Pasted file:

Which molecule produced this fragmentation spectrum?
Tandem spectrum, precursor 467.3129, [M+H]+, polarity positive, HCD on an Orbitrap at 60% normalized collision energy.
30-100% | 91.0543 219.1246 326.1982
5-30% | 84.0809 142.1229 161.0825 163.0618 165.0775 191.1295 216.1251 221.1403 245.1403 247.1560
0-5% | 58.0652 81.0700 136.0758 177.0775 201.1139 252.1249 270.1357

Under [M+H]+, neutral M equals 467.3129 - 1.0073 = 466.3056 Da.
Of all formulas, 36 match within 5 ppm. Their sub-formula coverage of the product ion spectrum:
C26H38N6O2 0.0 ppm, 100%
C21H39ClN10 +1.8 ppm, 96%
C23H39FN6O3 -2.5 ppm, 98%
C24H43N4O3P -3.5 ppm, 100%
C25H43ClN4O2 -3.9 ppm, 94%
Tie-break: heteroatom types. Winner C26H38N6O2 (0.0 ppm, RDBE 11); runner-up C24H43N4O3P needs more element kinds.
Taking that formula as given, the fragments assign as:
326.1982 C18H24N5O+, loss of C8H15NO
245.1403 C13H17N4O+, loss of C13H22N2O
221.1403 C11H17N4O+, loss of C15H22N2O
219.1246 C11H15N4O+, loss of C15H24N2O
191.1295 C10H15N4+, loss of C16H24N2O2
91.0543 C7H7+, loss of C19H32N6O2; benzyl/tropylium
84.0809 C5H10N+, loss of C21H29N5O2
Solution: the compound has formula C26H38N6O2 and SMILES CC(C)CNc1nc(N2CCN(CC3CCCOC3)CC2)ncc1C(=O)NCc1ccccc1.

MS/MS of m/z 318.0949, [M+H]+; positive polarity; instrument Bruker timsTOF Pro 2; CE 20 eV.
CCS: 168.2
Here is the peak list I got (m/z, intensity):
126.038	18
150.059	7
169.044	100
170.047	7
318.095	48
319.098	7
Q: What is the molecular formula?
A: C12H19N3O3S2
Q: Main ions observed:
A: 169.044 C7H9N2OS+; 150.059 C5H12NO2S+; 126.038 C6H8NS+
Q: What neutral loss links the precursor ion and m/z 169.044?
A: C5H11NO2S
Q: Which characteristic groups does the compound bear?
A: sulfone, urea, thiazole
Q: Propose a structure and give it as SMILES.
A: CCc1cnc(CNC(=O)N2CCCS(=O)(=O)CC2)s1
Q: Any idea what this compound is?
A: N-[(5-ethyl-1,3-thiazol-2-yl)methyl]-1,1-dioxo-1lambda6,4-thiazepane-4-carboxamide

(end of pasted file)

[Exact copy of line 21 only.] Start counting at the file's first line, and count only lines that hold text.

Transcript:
84.0809 C5H10N+, loss of C21H29N5O2